alpha_factor. For an explanation, see the Max Loss section.
get_clean_factor_and_forward_returns() with factor data and pricing data will return data that is structured in a way that can be used with Alphalens. In the example above, the format of
factor_data will be a
pd.DataFrame indexed by date (level 0) and asset (level 1). For each asset-date pair, the
pd.DataFrame contains the values for a single alpha factor, forward returns for each period, the factor quantile/bin that factor value belongs to, and (optionally) the group the asset belongs to. Forward returns column names follow the format accepted by
Once your data is formatted for use in Alphalens, you can get key metrics about your factor using the functions in
alphalens.performance functions provide specific, standalone plots and tables, while the
alphalens.tears functions provide "tearsheets" that output many plots and tables to provide a comprehensive analysis of your alpha factor.
The most commonly-used function is the
create_full_tear_sheet() function, which runs a full tearsheet including plots of mean returns, turnover, information coefficient, and more.
Tips & Tricks¶
Mean Period Wise Returns¶
When comparing mean period wise returns for the same factor across different tearsheets, you will need to consider the periods you are comparing.
For example, say you are running two full tearsheets for the same set of alpha factor values. To get your factor data for Tearsheet A, you run
periods=(1, 5, 10). To get your factor data for Tearsheet B, you run
periods=(10, 20, 30). The mean period wise returns charts/plots for the 10D period will not be the same across these two tearsheets.
This is because mean period wise returns are not simply excess returns. Rather, mean period wise returns reflects the rate of returns -- returns adjusted as if they had grown linearly over time. When computing the rate of return, Alphalens uses the shortest period length as the base time. As such, the mean period wise returns data will vary based on the periods selected.
Why does Alphalens use the rate of returns? Returns compound over time, so it can be difficult/counterintuitive to compare returns accurately across different time periods.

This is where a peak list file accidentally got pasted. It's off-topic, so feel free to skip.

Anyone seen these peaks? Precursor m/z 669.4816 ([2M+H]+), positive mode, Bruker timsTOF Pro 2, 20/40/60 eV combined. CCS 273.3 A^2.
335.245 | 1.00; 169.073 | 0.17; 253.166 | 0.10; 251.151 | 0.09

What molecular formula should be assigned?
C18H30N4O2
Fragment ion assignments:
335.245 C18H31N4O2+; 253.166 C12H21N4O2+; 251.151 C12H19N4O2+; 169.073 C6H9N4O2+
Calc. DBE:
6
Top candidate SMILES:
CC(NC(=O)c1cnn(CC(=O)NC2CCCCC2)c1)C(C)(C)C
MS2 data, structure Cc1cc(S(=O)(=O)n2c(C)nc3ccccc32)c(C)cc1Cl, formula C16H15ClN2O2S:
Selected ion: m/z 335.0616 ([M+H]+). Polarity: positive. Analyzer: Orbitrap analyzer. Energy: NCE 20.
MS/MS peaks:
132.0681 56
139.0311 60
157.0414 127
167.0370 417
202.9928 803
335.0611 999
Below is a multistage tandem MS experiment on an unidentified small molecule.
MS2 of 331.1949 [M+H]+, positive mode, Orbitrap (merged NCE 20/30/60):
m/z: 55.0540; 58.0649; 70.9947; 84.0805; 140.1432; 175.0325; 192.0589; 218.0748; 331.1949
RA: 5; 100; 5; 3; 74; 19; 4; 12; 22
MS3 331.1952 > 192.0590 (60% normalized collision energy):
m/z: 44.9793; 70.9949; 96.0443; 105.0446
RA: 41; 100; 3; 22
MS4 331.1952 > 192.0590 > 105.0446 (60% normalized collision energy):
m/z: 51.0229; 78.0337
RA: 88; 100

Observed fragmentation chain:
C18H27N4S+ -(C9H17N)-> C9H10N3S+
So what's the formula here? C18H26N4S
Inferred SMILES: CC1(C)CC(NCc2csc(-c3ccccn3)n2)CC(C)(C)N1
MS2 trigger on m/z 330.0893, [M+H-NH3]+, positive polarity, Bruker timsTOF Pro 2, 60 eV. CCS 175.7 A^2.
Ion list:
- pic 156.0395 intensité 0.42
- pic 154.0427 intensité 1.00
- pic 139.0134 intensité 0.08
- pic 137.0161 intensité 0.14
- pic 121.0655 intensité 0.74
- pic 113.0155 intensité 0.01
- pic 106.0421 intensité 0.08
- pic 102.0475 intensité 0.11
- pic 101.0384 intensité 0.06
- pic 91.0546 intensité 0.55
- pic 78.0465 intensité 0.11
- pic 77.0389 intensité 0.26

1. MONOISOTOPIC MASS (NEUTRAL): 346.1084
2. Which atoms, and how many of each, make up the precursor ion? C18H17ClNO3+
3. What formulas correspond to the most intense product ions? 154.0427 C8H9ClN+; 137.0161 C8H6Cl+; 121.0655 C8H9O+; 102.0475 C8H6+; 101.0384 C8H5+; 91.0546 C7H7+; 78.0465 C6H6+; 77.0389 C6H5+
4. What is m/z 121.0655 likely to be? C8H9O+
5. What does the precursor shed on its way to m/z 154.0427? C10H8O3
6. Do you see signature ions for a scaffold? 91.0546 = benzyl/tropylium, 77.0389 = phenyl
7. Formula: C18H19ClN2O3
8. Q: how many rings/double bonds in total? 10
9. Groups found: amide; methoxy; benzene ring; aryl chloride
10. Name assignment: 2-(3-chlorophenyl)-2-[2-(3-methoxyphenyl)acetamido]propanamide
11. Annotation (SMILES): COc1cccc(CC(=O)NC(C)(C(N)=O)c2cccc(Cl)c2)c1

Dropped 1.6% entries from factor data: 1.6% in forward returns computation and 0.0% in binning phase (set max_loss=0 to see potentially suppressed Exceptions).
If the total percentage of entries dropped exceeds the
max_loss parameter value (by default 35%), you will receive a fatal
In order to avoid this error, reduce the number of entries dropped in the forward returns computation and the binning phase:
"Forward returns computation" refers to the calculation of forward returns based on factor and pricing data. Dropped entries in forward returns computation is likely due to a lack of pricing data -- specifically, there is insufficient data to compute forward returns over the
periods specified. Some dropped entries in forward returns computation are unavoidable due to legitimately missing pricing data; however, you can usually greatly reduce the number of dropped entries in this stage by ensuring that your pricing data end date is sufficiently extended past your alpha factor data end date.
"Binning phase" refers to the division of assets into bins (as dictated by the
quantiles parameter). Entries are dropped in the binning phase when there is insufficient granularity to sort them into bins. For example, if you have
quantiles = 3 for data that is 50% zeros, your binning loss will be extremely high. To reduce the number of dropped entries in this stage, try reducing the number of bins/quantiles or increasing the granularity of your data.
ValueError: Wrong number of items passed 2, placement implies 1
This error is generally caused by incorrectly shaped factor values data; specifically, attempting to pass values for multiple factors to the
factor parameter of